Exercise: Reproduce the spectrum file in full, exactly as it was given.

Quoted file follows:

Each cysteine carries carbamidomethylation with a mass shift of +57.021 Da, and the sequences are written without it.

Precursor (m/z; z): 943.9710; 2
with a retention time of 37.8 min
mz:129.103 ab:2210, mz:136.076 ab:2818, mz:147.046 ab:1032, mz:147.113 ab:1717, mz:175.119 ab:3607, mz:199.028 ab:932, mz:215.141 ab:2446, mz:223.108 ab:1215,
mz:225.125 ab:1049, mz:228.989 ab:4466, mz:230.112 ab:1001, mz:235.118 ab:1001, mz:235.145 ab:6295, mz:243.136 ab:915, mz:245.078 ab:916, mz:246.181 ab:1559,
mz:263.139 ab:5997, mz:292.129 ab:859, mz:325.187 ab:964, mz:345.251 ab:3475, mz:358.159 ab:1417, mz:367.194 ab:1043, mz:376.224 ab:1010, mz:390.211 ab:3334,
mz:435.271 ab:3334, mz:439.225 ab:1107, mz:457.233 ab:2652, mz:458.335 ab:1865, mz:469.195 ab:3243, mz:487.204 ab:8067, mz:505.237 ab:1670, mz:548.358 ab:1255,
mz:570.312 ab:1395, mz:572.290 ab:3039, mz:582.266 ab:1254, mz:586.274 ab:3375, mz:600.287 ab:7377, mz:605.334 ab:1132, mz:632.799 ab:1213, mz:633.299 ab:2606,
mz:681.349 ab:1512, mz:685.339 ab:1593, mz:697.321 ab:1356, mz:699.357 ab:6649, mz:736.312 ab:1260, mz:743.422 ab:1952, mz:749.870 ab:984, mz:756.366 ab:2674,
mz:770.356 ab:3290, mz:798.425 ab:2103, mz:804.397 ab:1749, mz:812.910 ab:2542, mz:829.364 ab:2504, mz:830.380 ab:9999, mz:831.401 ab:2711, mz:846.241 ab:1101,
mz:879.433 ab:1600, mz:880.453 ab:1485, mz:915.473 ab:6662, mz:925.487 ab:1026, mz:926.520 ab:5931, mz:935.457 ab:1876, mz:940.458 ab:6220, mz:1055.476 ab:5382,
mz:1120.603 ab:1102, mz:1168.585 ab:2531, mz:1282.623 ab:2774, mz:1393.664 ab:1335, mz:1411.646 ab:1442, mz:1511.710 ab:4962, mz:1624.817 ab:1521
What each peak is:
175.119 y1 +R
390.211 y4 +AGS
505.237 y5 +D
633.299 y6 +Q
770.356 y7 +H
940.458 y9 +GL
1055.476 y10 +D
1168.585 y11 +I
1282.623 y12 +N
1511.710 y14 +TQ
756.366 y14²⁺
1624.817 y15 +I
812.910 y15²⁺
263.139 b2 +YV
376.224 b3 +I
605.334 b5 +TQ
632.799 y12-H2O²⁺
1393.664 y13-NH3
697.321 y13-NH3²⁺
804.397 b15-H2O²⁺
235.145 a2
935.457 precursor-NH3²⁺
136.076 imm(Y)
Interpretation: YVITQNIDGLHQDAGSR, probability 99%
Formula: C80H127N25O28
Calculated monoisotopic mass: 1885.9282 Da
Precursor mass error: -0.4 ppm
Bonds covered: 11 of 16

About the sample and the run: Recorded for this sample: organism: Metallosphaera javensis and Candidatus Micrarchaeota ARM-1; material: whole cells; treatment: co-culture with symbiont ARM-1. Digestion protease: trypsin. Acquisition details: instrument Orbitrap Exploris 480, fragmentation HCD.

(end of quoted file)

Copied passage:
Each cysteine carries carbamidomethylation with a mass shift of +57.021 Da, and the sequences are written without it.

Precursor (m/z; z): 943.9710; 2
with a retention time of 37.8 min
mz:129.103 ab:2210, mz:136.076 ab:2818, mz:147.046 ab:1032, mz:147.113 ab:1717, mz:175.119 ab:3607, mz:199.028 ab:932, mz:215.141 ab:2446, mz:223.108 ab:1215,
mz:225.125 ab:1049, mz:228.989 ab:4466, mz:230.112 ab:1001, mz:235.118 ab:1001, mz:235.145 ab:6295, mz:243.136 ab:915, mz:245.078 ab:916, mz:246.181 ab:1559,
mz:263.139 ab:5997, mz:292.129 ab:859, mz:325.187 ab:964, mz:345.251 ab:3475, mz:358.159 ab:1417, mz:367.194 ab:1043, mz:376.224 ab:1010, mz:390.211 ab:3334,
mz:435.271 ab:3334, mz:439.225 ab:1107, mz:457.233 ab:2652, mz:458.335 ab:1865, mz:469.195 ab:3243, mz:487.204 ab:8067, mz:505.237 ab:1670, mz:548.358 ab:1255,
mz:570.312 ab:1395, mz:572.290 ab:3039, mz:582.266 ab:1254, mz:586.274 ab:3375, mz:600.287 ab:7377, mz:605.334 ab:1132, mz:632.799 ab:1213, mz:633.299 ab:2606,
mz:681.349 ab:1512, mz:685.339 ab:1593, mz:697.321 ab:1356, mz:699.357 ab:6649, mz:736.312 ab:1260, mz:743.422 ab:1952, mz:749.870 ab:984, mz:756.366 ab:2674,
mz:770.356 ab:3290, mz:798.425 ab:2103, mz:804.397 ab:1749, mz:812.910 ab:2542, mz:829.364 ab:2504, mz:830.380 ab:9999, mz:831.401 ab:2711, mz:846.241 ab:1101,
mz:879.433 ab:1600, mz:880.453 ab:1485, mz:915.473 ab:6662, mz:925.487 ab:1026, mz:926.520 ab:5931, mz:935.457 ab:1876, mz:940.458 ab:6220, mz:1055.476 ab:5382,
mz:1120.603 ab:1102, mz:1168.585 ab:2531, mz:1282.623 ab:2774, mz:1393.664 ab:1335, mz:1411.646 ab:1442, mz:1511.710 ab:4962, mz:1624.817 ab:1521
What each peak is:
175.119 y1 +R
390.211 y4 +AGS
505.237 y5 +D
633.299 y6 +Q
770.356 y7 +H
940.458 y9 +GL
1055.476 y10 +D
1168.585 y11 +I
1282.623 y12 +N
1511.710 y14 +TQ
756.366 y14²⁺
1624.817 y15 +I
812.910 y15²⁺
263.139 b2 +YV
376.224 b3 +I
605.334 b5 +TQ
632.799 y12-H2O²⁺
1393.664 y13-NH3
697.321 y13-NH3²⁺
804.397 b15-H2O²⁺
235.145 a2
935.457 precursor-NH3²⁺
136.076 imm(Y)
Interpretation: YVITQNIDGLHQDAGSR, probability 99%
Formula: C80H127N25O28
Calculated monoisotopic mass: 1885.9282 Da
Precursor mass error: -0.4 ppm
Bonds covered: 11 of 16

About the sample and the run: Recorded for this sample: organism: Metallosphaera javensis and Candidatus Micrarchaeota ARM-1; material: whole cells; treatment: co-culture with symbiont ARM-1. Digestion protease: trypsin. Acquisition details: instrument Orbitrap Exploris 480, fragmentation HCD.